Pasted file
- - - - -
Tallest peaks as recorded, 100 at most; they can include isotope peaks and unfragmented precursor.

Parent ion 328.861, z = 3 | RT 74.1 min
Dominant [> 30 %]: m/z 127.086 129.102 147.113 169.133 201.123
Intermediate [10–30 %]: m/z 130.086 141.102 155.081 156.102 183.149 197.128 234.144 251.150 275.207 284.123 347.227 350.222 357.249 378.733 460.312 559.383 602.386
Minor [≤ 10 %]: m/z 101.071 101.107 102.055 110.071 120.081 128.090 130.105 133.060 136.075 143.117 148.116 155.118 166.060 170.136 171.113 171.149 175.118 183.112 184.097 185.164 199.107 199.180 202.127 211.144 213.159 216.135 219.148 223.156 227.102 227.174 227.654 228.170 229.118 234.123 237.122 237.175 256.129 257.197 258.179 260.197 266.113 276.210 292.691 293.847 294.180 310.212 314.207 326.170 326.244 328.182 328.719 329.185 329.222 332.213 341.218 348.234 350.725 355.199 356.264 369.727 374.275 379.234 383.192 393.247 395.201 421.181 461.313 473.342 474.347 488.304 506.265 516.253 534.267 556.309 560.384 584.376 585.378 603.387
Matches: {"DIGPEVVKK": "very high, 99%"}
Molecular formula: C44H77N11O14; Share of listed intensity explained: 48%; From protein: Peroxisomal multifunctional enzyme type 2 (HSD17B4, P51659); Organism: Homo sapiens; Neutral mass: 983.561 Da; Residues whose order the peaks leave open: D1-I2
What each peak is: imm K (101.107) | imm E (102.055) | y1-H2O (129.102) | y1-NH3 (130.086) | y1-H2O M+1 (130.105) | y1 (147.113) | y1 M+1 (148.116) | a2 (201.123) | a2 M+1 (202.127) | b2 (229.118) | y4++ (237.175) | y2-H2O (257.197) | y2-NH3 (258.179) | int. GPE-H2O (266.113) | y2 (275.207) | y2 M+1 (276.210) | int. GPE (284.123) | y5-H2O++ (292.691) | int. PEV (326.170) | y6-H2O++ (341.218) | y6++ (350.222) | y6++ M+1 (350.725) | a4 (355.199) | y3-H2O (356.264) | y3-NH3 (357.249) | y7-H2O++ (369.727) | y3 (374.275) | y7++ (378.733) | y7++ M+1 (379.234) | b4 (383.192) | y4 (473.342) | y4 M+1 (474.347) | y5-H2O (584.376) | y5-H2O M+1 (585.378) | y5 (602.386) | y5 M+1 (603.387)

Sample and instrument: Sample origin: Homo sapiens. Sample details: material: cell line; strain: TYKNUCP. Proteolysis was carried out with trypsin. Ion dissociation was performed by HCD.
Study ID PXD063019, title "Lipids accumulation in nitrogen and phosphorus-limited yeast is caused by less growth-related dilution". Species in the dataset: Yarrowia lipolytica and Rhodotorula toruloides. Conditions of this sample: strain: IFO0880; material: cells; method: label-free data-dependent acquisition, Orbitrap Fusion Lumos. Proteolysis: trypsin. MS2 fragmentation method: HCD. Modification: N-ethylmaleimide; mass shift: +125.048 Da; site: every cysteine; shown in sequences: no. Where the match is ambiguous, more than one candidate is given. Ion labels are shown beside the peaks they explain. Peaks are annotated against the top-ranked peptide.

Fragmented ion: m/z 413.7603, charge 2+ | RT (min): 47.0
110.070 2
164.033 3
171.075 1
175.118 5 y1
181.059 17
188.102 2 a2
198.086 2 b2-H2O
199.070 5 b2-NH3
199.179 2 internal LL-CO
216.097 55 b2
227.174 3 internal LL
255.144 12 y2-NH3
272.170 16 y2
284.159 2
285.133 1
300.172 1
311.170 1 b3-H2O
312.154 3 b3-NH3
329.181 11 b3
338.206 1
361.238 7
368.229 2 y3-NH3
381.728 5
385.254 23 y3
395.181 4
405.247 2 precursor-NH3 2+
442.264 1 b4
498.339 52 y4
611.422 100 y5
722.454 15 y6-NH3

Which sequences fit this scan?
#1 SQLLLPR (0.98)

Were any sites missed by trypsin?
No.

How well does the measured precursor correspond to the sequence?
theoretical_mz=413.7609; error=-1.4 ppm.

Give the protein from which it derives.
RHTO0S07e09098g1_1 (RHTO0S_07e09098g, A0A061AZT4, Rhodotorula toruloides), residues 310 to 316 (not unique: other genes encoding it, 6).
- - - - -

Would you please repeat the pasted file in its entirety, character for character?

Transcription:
Tallest peaks as recorded, 100 at most; they can include isotope peaks and unfragmented precursor.

Parent ion 328.861, z = 3 | RT 74.1 min
Dominant [> 30 %]: m/z 127.086 129.102 147.113 169.133 201.123
Intermediate [10–30 %]: m/z 130.086 141.102 155.081 156.102 183.149 197.128 234.144 251.150 275.207 284.123 347.227 350.222 357.249 378.733 460.312 559.383 602.386
Minor [≤ 10 %]: m/z 101.071 101.107 102.055 110.071 120.081 128.090 130.105 133.060 136.075 143.117 148.116 155.118 166.060 170.136 171.113 171.149 175.118 183.112 184.097 185.164 199.107 199.180 202.127 211.144 213.159 216.135 219.148 223.156 227.102 227.174 227.654 228.170 229.118 234.123 237.122 237.175 256.129 257.197 258.179 260.197 266.113 276.210 292.691 293.847 294.180 310.212 314.207 326.170 326.244 328.182 328.719 329.185 329.222 332.213 341.218 348.234 350.725 355.199 356.264 369.727 374.275 379.234 383.192 393.247 395.201 421.181 461.313 473.342 474.347 488.304 506.265 516.253 534.267 556.309 560.384 584.376 585.378 603.387
Matches: {"DIGPEVVKK": "very high, 99%"}
Molecular formula: C44H77N11O14; Share of listed intensity explained: 48%; From protein: Peroxisomal multifunctional enzyme type 2 (HSD17B4, P51659); Organism: Homo sapiens; Neutral mass: 983.561 Da; Residues whose order the peaks leave open: D1-I2
What each peak is: imm K (101.107) | imm E (102.055) | y1-H2O (129.102) | y1-NH3 (130.086) | y1-H2O M+1 (130.105) | y1 (147.113) | y1 M+1 (148.116) | a2 (201.123) | a2 M+1 (202.127) | b2 (229.118) | y4++ (237.175) | y2-H2O (257.197) | y2-NH3 (258.179) | int. GPE-H2O (266.113) | y2 (275.207) | y2 M+1 (276.210) | int. GPE (284.123) | y5-H2O++ (292.691) | int. PEV (326.170) | y6-H2O++ (341.218) | y6++ (350.222) | y6++ M+1 (350.725) | a4 (355.199) | y3-H2O (356.264) | y3-NH3 (357.249) | y7-H2O++ (369.727) | y3 (374.275) | y7++ (378.733) | y7++ M+1 (379.234) | b4 (383.192) | y4 (473.342) | y4 M+1 (474.347) | y5-H2O (584.376) | y5-H2O M+1 (585.378) | y5 (602.386) | y5 M+1 (603.387)

Sample and instrument: Sample origin: Homo sapiens. Sample details: material: cell line; strain: TYKNUCP. Proteolysis was carried out with trypsin. Ion dissociation was performed by HCD.
Study ID PXD063019, title "Lipids accumulation in nitrogen and phosphorus-limited yeast is caused by less growth-related dilution". Species in the dataset: Yarrowia lipolytica and Rhodotorula toruloides. Conditions of this sample: strain: IFO0880; material: cells; method: label-free data-dependent acquisition, Orbitrap Fusion Lumos. Proteolysis: trypsin. MS2 fragmentation method: HCD. Modification: N-ethylmaleimide; mass shift: +125.048 Da; site: every cysteine; shown in sequences: no. Where the match is ambiguous, more than one candidate is given. Ion labels are shown beside the peaks they explain. Peaks are annotated against the top-ranked peptide.

Fragmented ion: m/z 413.7603, charge 2+ | RT (min): 47.0
110.070 2
164.033 3
171.075 1
175.118 5 y1
181.059 17
188.102 2 a2
198.086 2 b2-H2O
199.070 5 b2-NH3
199.179 2 internal LL-CO
216.097 55 b2
227.174 3 internal LL
255.144 12 y2-NH3
272.170 16 y2
284.159 2
285.133 1
300.172 1
311.170 1 b3-H2O
312.154 3 b3-NH3
329.181 11 b3
338.206 1
361.238 7
368.229 2 y3-NH3
381.728 5
385.254 23 y3
395.181 4
405.247 2 precursor-NH3 2+
442.264 1 b4
498.339 52 y4
611.422 100 y5
722.454 15 y6-NH3

Which sequences fit this scan?
#1 SQLLLPR (0.98)

Were any sites missed by trypsin?
No.

How well does the measured precursor correspond to the sequence?
theoretical_mz=413.7609; error=-1.4 ppm.

Give the protein from which it derives.
RHTO0S07e09098g1_1 (RHTO0S_07e09098g, A0A061AZT4, Rhodotorula toruloides), residues 310 to 316 (not unique: other genes encoding it, 6).